Many cultures throughout the world include some form of fermented food. In Japan they use miso and kimchi, Germany it’s sauerkraut, Bulgaria it’s kefir, India it’s a lassi etc. Our ancestorsdiet was abundant in fermented foods, but what has happened? If you start talking about fermented food, many people will have no idea what you’re talking about, or think you’re talking about gone off, mouldy food!

Our ancestors used fermented foods to not only preserve foods, but to also help support our intestinal and overall health. We are seeing a rise in digestion and gastro-intestinal issues, but if we go back to this way of eating, many people would see a massive improvement.

So, what are the benefits?

  • Improve digestion and absorption - they stimulate stomach acid and enzymes therefore improving the amount of nutrients you get out of the meal you’re eating.
  • Improves the digestibility of the food - not only do they improve your own digestion, but the process of fermentation improves the digestibility of the food. For example, fermented milk (kefir) breaks down the lactose, therefore making it suitable for those with a lactose intolerance. 
  • Helps break down tannins and phytates - these properties are mineral binding, therefore reduce the absorption of nutrients from certain foods. The fermentation process breaks these down, improving nutrient absorption.
  • Increases nutrients - the fermentation process increases the amount of nutrients in the food including B vitamins, vitamin K, minerals and polyphenols.
  • Natural source of probiotics - this increases the diversity of bacteria in your gut which has been shown to be just, if not more, important than the number.
  • Natural source of prebiotics - these feed the bacteria in your gut therefore helping them grow and multiply.
  • Improving your immune system - it’s estimated that 80% of your immune system is in your gut. These bacteria play a crucial role in the development and operation of the mucosal immune system and in the production of antibodies to pathogens.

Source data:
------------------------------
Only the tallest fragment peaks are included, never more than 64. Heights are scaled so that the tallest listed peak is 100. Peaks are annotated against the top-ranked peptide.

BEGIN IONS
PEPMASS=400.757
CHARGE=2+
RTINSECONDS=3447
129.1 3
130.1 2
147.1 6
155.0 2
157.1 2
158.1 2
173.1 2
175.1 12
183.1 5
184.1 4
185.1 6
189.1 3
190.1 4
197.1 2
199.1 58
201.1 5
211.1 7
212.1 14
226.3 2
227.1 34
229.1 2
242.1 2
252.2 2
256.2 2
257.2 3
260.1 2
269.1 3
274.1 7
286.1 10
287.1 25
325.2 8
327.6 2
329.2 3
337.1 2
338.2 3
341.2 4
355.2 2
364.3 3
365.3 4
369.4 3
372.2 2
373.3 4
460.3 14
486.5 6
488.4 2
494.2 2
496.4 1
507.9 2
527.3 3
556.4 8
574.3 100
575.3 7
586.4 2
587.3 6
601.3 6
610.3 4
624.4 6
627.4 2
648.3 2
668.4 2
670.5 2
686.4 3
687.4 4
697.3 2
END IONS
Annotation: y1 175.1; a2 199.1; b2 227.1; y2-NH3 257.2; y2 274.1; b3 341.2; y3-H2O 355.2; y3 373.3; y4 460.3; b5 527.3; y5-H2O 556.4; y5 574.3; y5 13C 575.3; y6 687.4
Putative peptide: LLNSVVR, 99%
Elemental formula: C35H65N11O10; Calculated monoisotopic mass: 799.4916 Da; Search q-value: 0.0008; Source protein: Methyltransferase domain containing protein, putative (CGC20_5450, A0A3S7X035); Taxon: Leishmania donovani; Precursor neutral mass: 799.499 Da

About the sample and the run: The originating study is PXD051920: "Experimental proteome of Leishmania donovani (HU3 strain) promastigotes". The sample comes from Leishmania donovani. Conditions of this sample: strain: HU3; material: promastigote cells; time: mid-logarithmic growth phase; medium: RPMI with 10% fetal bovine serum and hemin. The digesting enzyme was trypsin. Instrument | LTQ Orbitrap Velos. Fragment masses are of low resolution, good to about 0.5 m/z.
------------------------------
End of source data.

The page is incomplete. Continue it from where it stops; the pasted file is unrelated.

• Cost effective - buying good quality probiotic supplements can be very expensive, fermented foods can be much cheaper! You can make your own sauerkraut, kimchi, kefir etc. or buy them if you don't have time (obviously making your own is cheaper). If you don't have time, sauerkraut is pretty cheap and available in most supermarkets, as is miso. You also don't have to eat much daily to see the benefits!
  • Many others - there are too many benefits to mention! A couple of others include their influence on the sleep inducing hormone melatonin and on appetite suppressing hormones. This can therefore lead to better sleep and fat loss.

Here are some fermented foods you can introduce to your daily diet -

  • kefir
  • water kefir
  • miso
  • netto
  • tempeh
  • sauerkraut
  • kimchi
  • raw pickles
  • kombucha
  • raw whey
  • raw vinegars

Obviously it’s important to eat a wholefood, anti-inflammatory diet to see the full benefits. If you’re eating a poor, inflammatory diet you will still see some benefits, but it will be like taking two steps forward, one step back, rather than five steps forwards and none back!

My advice is to find a few fermented foods you like and rotate with these. Aim for a cup a day to see full benefits.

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